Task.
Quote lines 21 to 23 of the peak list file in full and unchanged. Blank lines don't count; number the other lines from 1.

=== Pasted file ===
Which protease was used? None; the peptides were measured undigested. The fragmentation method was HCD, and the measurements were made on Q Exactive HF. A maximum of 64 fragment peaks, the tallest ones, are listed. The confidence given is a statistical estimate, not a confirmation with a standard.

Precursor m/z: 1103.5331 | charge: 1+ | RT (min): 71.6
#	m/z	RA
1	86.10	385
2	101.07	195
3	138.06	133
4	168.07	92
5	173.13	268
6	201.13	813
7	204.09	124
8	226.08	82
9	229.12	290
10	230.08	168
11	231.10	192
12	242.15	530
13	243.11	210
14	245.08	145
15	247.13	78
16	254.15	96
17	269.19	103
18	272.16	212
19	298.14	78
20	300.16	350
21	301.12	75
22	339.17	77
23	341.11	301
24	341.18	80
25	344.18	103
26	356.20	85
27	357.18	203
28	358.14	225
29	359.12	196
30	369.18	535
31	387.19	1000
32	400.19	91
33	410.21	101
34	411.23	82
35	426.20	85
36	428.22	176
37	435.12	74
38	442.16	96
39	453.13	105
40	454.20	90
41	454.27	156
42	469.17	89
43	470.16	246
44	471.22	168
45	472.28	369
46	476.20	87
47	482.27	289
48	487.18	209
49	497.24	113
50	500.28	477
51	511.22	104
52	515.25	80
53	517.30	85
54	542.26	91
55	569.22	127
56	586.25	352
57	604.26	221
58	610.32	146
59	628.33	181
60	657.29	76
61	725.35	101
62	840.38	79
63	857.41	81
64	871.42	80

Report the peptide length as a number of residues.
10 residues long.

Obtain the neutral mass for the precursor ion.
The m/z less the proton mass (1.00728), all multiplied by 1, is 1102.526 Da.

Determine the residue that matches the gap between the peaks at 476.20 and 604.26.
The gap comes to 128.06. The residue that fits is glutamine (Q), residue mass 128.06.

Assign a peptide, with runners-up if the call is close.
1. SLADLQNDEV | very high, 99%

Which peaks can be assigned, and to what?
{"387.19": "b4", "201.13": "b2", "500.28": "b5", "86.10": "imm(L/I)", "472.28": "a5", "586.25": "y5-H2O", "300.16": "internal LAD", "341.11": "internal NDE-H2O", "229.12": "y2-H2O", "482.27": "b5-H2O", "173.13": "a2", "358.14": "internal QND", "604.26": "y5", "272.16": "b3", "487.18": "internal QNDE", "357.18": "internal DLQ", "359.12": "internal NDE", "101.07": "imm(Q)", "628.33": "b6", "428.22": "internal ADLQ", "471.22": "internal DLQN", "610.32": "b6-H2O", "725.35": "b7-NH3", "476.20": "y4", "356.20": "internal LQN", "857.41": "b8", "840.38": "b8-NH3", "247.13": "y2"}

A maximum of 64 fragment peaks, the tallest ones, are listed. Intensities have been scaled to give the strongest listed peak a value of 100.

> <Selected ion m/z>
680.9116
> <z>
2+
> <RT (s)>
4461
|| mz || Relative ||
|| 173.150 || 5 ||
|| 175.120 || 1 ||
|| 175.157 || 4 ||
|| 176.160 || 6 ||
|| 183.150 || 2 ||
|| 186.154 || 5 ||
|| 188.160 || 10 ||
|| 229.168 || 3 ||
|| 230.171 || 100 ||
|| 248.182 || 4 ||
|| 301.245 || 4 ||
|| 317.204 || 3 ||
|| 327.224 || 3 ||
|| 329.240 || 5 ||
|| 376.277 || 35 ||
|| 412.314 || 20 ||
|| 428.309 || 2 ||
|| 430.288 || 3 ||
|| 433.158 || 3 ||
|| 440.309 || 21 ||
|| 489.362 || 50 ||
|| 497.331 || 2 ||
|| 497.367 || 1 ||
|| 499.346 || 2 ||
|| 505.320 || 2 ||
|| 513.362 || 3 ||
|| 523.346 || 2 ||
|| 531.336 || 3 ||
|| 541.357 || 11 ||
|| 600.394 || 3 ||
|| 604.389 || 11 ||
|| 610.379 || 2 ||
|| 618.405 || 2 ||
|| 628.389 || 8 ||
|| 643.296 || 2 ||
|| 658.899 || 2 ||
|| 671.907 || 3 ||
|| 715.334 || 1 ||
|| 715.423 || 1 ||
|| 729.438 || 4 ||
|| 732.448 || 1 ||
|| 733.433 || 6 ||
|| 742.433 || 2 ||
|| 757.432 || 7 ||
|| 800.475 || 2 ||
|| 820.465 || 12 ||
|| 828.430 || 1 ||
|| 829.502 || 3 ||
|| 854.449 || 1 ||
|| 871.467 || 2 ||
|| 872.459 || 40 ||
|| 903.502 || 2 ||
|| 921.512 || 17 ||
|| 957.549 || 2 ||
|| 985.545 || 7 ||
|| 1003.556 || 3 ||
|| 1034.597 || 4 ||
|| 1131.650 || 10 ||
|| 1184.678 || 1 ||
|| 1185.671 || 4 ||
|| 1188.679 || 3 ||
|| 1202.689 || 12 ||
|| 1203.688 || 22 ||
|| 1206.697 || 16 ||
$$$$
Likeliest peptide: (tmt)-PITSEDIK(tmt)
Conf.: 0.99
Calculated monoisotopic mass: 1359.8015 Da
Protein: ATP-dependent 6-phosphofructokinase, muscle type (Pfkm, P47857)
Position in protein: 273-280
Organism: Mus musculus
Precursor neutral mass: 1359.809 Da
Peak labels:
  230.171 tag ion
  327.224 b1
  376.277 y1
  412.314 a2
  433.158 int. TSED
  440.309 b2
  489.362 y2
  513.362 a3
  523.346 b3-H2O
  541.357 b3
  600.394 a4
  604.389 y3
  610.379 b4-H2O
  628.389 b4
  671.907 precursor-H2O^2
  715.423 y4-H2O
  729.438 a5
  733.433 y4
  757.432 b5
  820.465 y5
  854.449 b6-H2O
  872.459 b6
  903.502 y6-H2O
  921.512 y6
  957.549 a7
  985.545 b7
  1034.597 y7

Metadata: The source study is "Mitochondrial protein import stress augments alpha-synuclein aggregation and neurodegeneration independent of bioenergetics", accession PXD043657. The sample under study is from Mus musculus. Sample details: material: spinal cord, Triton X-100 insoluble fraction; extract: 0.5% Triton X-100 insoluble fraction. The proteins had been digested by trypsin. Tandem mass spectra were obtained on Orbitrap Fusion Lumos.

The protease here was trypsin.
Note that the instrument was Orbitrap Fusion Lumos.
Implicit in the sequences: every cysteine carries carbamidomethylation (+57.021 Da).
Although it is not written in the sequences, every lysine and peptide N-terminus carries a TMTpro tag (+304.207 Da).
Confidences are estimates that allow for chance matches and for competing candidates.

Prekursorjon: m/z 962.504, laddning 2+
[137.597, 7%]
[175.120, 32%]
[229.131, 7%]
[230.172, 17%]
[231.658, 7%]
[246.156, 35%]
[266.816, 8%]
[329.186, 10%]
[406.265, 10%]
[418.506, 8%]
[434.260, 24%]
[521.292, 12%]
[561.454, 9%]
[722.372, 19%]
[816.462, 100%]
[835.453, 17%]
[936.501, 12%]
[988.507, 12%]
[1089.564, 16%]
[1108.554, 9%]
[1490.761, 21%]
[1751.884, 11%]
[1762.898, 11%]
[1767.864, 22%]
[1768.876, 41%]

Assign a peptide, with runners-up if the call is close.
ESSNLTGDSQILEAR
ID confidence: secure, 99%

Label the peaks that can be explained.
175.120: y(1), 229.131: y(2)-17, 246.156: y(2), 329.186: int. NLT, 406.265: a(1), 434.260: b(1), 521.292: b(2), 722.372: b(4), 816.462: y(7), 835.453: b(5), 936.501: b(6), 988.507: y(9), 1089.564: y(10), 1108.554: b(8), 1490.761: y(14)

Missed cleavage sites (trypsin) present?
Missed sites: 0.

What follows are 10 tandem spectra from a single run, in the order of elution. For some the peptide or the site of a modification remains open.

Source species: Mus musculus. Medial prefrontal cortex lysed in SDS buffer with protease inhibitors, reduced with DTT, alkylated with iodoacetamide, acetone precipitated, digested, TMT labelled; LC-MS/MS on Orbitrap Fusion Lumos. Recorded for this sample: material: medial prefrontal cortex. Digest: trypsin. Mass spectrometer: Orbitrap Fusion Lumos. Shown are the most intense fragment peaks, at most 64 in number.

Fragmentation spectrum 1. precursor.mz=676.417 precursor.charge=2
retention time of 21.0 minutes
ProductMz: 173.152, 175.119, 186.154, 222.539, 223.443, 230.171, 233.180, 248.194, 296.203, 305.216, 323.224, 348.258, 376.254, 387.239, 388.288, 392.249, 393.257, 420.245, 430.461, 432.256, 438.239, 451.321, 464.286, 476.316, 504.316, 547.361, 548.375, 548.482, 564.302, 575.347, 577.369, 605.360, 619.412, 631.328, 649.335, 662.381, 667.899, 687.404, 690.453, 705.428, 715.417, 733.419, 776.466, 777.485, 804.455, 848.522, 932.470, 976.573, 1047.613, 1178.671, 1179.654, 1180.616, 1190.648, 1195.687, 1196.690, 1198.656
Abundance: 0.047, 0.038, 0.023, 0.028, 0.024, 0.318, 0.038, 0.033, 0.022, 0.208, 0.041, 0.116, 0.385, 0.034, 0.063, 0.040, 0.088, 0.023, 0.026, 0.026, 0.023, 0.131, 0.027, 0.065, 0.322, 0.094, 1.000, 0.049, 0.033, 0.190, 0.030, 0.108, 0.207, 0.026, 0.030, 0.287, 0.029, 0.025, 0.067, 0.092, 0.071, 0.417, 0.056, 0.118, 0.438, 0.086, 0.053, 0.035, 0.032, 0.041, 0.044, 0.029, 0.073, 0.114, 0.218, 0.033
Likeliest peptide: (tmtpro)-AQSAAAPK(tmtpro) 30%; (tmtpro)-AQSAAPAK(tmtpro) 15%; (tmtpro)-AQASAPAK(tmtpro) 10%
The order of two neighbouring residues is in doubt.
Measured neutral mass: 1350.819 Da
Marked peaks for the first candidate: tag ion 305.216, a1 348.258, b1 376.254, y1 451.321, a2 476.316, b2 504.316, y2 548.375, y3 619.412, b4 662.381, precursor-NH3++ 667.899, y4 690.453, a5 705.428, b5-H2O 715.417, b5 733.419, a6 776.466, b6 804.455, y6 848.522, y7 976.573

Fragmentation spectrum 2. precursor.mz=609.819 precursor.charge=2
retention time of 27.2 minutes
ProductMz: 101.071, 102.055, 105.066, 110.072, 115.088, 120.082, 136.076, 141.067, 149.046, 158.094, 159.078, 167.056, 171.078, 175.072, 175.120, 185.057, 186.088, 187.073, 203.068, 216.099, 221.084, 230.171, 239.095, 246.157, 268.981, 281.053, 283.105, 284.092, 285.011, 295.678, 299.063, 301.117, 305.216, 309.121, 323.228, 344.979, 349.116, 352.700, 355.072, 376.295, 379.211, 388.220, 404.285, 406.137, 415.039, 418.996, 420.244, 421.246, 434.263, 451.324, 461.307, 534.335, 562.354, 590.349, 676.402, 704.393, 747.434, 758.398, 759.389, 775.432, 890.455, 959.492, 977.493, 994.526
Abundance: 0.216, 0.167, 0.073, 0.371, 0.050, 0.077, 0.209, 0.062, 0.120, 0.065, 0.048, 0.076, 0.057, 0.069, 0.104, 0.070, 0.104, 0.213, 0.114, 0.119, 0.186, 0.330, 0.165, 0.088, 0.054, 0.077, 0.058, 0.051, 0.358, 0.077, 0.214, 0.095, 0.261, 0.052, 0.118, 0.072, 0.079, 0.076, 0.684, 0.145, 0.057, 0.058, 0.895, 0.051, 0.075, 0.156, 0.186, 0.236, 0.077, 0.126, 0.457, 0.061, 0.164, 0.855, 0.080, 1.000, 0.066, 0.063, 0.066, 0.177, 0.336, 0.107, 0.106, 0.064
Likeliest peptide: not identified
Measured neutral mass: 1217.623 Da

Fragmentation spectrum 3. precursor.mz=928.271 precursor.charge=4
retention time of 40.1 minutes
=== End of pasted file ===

18	272.16	212
19	298.14	78
20	300.16	350